Three features of N3N history are commonly cited as record-setting:
1. The only aircraft that was both designed and built by the US Government
2. The last biplane in US Military Service (1960)
3. The longest serving biplane in US Military Service, 1935 – 1960 (25 years)
But the BT-13 post below got me thinking about the survival rate of the N3N. The high survival rate is due to a combination of stout airframe (built like a bridge…) and commercial success, with some dusters working into the 1980s.
Only 816 N3N-3 aircraft were built. The FAA has 170-some registrations (it varies – I got 173 last time I run the list) and at least 6 are registered in other countries. So we have about 180 registrations, or some 22% of total production currently registered.
Does any other WWII era aircraft in volume production come close to a 22% survival rate? For this discussion lets set the “volume production” minimum as 100 units produced – to exclude limited production prototypes (i.e. 3 prototypes built, 1 survives – a 33% survival rate). For the BT-13 to match the N3N-3 percentage there would need to be over 2000 registrations. Or how about 3400 T-6/SNJ/Harvard registrations?
Any other Record-Setting features of our favorite aircraft?
– Is it the only fabric covered, all aluminum aircraft (most fabric aircraft have welded-tube steel fuselage)?
– Is it the first all-aluminum structure primary trainer for the US military?
– Is it the only convertible Land/Sea primary trainer ever produced? (The OJ-1 was a fleet aircraft, not a trainer)
Please chime in with any thoughts and comments…
My brother gave me a Commemorative Air Force calendar for my birthday. I flipped through the year to see what aircraft were included. How about this aircraft – a BT-13 – for July:
For those of you who don’t familiar with the story, the postwar history of the BT-13 and the N3N are interwoven in an interesting way.
Surplus military aircraft were very cheap after World War II. A few hundred dollars could get you an aircraft. But what to do with them? Some aircraft were easily repurposed, such as the N3N which made a capable (and durable) agricultural aircraft. Others – such as the BT-13 – were almost useless. This is not to imply that there was anything wrong with the aircraft, just that no one could figure out a profitable civilian use for the aircraft.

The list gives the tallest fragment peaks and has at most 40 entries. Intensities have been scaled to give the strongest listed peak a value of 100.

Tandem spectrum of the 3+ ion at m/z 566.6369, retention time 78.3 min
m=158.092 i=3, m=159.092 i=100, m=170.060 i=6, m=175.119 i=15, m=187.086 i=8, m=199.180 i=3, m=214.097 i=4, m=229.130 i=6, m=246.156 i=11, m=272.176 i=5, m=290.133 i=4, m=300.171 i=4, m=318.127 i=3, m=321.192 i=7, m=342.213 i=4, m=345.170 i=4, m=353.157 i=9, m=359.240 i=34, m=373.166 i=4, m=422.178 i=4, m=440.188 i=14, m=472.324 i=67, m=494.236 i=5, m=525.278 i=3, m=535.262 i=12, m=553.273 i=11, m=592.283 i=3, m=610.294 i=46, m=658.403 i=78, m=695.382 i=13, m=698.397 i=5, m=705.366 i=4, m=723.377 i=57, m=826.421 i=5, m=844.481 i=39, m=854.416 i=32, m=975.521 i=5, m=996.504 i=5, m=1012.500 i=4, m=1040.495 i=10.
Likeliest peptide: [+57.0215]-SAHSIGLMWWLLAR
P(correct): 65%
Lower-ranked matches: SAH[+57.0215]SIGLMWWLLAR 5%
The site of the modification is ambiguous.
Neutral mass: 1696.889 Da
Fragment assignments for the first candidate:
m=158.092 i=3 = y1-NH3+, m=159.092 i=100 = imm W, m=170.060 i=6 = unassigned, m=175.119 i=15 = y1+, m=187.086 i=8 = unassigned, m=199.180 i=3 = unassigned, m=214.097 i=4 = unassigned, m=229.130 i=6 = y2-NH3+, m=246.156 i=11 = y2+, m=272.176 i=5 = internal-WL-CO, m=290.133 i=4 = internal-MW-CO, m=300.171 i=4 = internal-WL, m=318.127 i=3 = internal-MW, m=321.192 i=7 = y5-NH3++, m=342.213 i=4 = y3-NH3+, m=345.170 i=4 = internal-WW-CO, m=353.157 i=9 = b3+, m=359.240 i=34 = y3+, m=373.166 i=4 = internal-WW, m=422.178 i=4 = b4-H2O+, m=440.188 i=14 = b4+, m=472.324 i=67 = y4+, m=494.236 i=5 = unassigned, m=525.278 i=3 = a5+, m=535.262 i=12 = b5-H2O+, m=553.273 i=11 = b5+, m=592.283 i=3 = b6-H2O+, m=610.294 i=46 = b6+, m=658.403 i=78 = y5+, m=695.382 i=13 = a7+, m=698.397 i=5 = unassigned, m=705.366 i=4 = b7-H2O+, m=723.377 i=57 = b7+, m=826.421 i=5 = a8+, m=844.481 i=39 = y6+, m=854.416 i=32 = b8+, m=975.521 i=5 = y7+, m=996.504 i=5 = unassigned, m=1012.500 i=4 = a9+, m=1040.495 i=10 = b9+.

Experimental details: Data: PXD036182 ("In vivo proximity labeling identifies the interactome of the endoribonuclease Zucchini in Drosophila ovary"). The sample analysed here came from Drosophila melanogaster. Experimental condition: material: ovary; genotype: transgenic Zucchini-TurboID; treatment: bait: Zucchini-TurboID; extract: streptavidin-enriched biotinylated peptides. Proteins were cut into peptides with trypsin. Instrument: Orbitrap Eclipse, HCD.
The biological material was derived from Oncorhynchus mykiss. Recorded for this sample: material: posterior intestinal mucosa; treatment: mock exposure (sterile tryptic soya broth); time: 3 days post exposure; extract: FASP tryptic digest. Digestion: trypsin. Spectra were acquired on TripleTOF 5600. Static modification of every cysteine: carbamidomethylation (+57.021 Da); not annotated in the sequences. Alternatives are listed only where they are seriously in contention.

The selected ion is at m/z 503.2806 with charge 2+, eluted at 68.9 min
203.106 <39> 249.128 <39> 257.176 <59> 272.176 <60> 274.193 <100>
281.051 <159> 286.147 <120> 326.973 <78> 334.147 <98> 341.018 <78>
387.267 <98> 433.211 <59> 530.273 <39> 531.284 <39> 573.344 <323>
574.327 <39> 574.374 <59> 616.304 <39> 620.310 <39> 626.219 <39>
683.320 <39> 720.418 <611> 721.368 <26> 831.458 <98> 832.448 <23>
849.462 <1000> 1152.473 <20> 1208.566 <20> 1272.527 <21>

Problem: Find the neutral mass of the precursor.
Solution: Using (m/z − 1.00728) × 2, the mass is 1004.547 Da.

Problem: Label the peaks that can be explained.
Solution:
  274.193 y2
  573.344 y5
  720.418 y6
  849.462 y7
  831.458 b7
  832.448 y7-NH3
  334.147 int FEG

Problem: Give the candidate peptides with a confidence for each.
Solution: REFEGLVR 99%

As it turns out, the N3N had two weaknesses as an “ag” aircraft: The Bendix wheels / Lockheed brakes were not up to the job and the Wright J6-7 engine with only 235 horsepower limited the payload. The BT-13 had disc brakes and a Pratt and Whitney R-985 (at 450 hp). So a lot of surplus BT-13 aircraft were flown out to the desert, stripped of their engines, wheels/brakes/tires and rudder pedals and just left there.
Here is an accurately restored N3N showing off the original 30 x 5 wheels and Wright engine:
Here is the “business end” of an N3N ag aircraft with the BT-13 wheels and P&W engine:
If you go through the agricultural photo page here you will see that there are no photos of ag aircraft using the Bendix wheels. A few early dusters are shown with the Wright engine, but those are infrequent (and I suspect all are before the end of the war).
A big reason why such a large percentage of N3Ns survive today is that they were profitable aircraft for decades. The BT-13 is a rare aircraft today even though over 9500 were built. So the high survival rate of the N3N fleet owes a debt to the BT-13 for the sacrifice that made the “N” the commercial success that is was.